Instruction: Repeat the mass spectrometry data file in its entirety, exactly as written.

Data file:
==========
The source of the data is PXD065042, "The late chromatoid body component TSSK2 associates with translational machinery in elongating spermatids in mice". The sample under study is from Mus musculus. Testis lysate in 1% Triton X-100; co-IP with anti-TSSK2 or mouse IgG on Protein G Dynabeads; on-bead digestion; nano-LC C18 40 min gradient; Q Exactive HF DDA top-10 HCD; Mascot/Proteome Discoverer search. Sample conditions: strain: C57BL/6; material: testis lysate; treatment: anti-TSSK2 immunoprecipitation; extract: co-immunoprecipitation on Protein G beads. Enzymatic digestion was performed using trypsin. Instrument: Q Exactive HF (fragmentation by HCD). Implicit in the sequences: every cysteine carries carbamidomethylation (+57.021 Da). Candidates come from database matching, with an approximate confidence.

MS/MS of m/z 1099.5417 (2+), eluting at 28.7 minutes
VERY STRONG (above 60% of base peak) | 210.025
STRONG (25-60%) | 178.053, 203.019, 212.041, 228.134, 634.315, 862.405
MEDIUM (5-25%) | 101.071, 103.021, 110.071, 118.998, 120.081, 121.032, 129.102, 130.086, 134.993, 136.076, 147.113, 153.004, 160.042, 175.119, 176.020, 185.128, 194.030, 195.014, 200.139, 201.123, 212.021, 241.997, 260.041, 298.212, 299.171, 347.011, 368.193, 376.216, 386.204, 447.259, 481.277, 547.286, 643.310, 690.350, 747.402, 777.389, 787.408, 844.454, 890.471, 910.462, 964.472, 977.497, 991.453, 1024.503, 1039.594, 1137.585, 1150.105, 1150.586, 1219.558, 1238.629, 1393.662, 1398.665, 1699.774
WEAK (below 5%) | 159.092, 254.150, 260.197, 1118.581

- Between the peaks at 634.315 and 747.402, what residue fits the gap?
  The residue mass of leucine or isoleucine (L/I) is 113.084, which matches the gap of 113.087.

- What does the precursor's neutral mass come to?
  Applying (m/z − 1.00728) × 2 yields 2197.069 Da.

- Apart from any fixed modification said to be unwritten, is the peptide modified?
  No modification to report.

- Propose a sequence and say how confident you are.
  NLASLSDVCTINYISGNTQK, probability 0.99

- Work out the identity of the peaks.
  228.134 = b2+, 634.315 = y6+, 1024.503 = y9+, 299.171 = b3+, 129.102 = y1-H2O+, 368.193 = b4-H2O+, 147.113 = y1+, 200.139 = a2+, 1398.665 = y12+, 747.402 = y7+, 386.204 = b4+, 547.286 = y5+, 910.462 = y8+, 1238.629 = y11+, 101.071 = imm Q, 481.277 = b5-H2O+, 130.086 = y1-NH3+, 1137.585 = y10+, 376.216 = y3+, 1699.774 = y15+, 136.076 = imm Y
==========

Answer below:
The source of the data is PXD065042, "The late chromatoid body component TSSK2 associates with translational machinery in elongating spermatids in mice". The sample under study is from Mus musculus. Testis lysate in 1% Triton X-100; co-IP with anti-TSSK2 or mouse IgG on Protein G Dynabeads; on-bead digestion; nano-LC C18 40 min gradient; Q Exactive HF DDA top-10 HCD; Mascot/Proteome Discoverer search. Sample conditions: strain: C57BL/6; material: testis lysate; treatment: anti-TSSK2 immunoprecipitation; extract: co-immunoprecipitation on Protein G beads. Enzymatic digestion was performed using trypsin. Instrument: Q Exactive HF (fragmentation by HCD). Implicit in the sequences: every cysteine carries carbamidomethylation (+57.021 Da). Candidates come from database matching, with an approximate confidence.

MS/MS of m/z 1099.5417 (2+), eluting at 28.7 minutes
VERY STRONG (above 60% of base peak) | 210.025
STRONG (25-60%) | 178.053, 203.019, 212.041, 228.134, 634.315, 862.405
MEDIUM (5-25%) | 101.071, 103.021, 110.071, 118.998, 120.081, 121.032, 129.102, 130.086, 134.993, 136.076, 147.113, 153.004, 160.042, 175.119, 176.020, 185.128, 194.030, 195.014, 200.139, 201.123, 212.021, 241.997, 260.041, 298.212, 299.171, 347.011, 368.193, 376.216, 386.204, 447.259, 481.277, 547.286, 643.310, 690.350, 747.402, 777.389, 787.408, 844.454, 890.471, 910.462, 964.472, 977.497, 991.453, 1024.503, 1039.594, 1137.585, 1150.105, 1150.586, 1219.558, 1238.629, 1393.662, 1398.665, 1699.774
WEAK (below 5%) | 159.092, 254.150, 260.197, 1118.581

- Between the peaks at 634.315 and 747.402, what residue fits the gap?
  The residue mass of leucine or isoleucine (L/I) is 113.084, which matches the gap of 113.087.

- What does the precursor's neutral mass come to?
  Applying (m/z − 1.00728) × 2 yields 2197.069 Da.

- Apart from any fixed modification said to be unwritten, is the peptide modified?
  No modification to report.

- Propose a sequence and say how confident you are.
  NLASLSDVCTINYISGNTQK, probability 0.99

- Work out the identity of the peaks.
  228.134 = b2+, 634.315 = y6+, 1024.503 = y9+, 299.171 = b3+, 129.102 = y1-H2O+, 368.193 = b4-H2O+, 147.113 = y1+, 200.139 = a2+, 1398.665 = y12+, 747.402 = y7+, 386.204 = b4+, 547.286 = y5+, 910.462 = y8+, 1238.629 = y11+, 101.071 = imm Q, 481.277 = b5-H2O+, 130.086 = y1-NH3+, 1137.585 = y10+, 376.216 = y3+, 1699.774 = y15+, 136.076 = imm Y